It’s Alive! It’s Alive! Not Quite

Aug. 17, 2016

Many countless blogs ago I wrote about researchers at Cardiff University in Wales who were creating a “self-healing” concrete. This is cement that would be able to repair itself as cracks and other types of erosion or deformation occur.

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It didn’t take long after for other researchers at the Defense Advanced Research Projects Agency, also known as DARPA, to start developing and designing tools and methods for self-healing, programmable, living building materials. DARPA is launching what it calls the Engineered Living Materials (ELM) program with the goal of creating a new type of materials that combines the typical structural advantages of traditional building material with the benefits of living systems.

This excerpt is from DARPA’s website:

“Living materials represent a new opportunity to leverage engineered biology to solve existing problems associated with the construction and maintenance of built environments, and to create new capabilities to craft smart infrastructure that dynamically responds to its surroundings.

“The vision of the ELM program is to grow materials on demand where they are needed,” said ELM program manager Justin Gallivan. “Imagine that instead of shipping finished materials, we can ship precursors and rapidly grow them on site using local resources. And, since the materials will be alive, they will be able to respond to changes in their environment and heal themselves in response to damage.”

Grown materials are not entirely new, but their current manifestations differ substantially from the materials Gallivan envisions. For instance, biologically sourced structural materials can already be grown into specified sizes and shapes from inexpensive feedstocks; packing materials derived from fungal mycelium and building blocks made from bacteria and sand are two modern examples. And, of course, wood has been used for ages. However, these products are rendered inert during the manufacturing process, so they exhibit few of their components’ original biological advantages. Scientists are making progress with three-dimensional printing of living tissues and organs, using scaffolding materials that sustain the long-term viability of the living cells. These cells are derived from existing natural tissues, however, and are not engineered to perform synthetic functions. And current cell-printing methods are too expensive to produce building materials at necessary scales.”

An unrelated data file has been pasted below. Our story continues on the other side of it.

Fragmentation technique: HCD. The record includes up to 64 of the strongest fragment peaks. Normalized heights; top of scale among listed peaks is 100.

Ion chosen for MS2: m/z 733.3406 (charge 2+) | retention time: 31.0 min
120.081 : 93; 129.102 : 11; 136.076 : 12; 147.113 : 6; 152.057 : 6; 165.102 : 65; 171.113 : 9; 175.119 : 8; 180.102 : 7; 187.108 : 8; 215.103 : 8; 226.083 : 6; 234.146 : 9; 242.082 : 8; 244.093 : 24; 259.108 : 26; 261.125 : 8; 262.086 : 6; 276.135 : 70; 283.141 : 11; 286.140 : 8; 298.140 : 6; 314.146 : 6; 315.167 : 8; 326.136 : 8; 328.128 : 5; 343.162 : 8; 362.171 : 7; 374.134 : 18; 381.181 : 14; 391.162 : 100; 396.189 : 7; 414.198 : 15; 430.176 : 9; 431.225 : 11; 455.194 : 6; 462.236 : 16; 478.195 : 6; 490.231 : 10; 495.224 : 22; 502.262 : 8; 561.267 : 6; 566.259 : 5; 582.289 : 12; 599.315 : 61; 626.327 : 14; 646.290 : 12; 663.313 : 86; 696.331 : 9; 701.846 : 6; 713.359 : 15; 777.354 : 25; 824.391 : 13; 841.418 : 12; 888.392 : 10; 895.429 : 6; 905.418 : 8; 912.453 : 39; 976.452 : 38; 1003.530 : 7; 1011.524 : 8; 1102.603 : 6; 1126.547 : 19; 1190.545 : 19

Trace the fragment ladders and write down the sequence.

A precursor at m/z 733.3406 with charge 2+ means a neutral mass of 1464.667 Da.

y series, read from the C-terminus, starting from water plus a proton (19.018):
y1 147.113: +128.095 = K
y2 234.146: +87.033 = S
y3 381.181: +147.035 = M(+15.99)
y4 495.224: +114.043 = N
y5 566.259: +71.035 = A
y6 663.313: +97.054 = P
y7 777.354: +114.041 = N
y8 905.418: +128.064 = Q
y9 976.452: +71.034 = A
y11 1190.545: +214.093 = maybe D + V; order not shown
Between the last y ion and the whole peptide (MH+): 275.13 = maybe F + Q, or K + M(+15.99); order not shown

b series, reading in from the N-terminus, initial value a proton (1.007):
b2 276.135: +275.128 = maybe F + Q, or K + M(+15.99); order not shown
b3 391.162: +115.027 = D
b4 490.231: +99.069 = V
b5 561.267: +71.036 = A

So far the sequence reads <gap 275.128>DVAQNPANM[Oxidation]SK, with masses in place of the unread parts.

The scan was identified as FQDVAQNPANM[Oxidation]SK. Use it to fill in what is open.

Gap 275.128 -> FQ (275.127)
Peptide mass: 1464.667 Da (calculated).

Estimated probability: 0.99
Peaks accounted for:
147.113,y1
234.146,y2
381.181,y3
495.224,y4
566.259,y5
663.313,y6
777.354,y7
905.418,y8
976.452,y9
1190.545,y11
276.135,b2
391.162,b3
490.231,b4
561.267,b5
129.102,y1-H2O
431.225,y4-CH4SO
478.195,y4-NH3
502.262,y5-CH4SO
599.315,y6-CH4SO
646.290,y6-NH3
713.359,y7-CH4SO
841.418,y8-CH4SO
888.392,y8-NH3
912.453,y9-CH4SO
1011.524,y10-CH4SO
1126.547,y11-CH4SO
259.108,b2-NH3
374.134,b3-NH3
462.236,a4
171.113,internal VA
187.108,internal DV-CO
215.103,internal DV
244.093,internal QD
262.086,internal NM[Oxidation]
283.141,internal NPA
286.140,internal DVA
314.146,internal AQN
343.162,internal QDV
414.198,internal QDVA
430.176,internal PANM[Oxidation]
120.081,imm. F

The research and development is definitely not going to be easy or quick…

“The long-term objective of the ELM program is to develop an ability to engineer structural properties directly into the genomes of biological systems so that neither scaffolds nor external development cues are needed for an organism to realize the desired shape and properties. Achieving this goal will require significant breakthroughs in scientists’ understanding of developmental pathways and how those pathways direct the three-dimensional development of multicellular systems.

Work on ELM will be fundamental research carried out in controlled laboratory settings. DARPA does not anticipate environmental release during the program.”

It’s good to know that we’ll at least have some material to work with once we solve this problem of infrastructure funding and finally get to work rebuilding our infrastructure.